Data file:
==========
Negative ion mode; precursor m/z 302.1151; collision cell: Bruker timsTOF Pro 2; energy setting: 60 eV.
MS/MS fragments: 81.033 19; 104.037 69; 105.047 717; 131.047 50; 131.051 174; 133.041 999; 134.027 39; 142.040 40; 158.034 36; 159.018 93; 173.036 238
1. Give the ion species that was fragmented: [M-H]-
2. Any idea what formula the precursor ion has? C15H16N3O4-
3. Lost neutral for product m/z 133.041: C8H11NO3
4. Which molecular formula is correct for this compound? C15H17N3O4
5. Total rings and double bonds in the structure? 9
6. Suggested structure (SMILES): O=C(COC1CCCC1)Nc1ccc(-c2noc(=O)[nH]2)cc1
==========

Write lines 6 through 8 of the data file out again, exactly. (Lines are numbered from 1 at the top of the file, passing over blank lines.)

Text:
4. Which molecular formula is correct for this compound? C15H17N3O4
5. Total rings and double bonds in the structure? 9
6. Suggested structure (SMILES): O=C(COC1CCCC1)Nc1ccc(-c2noc(=O)[nH]2)cc1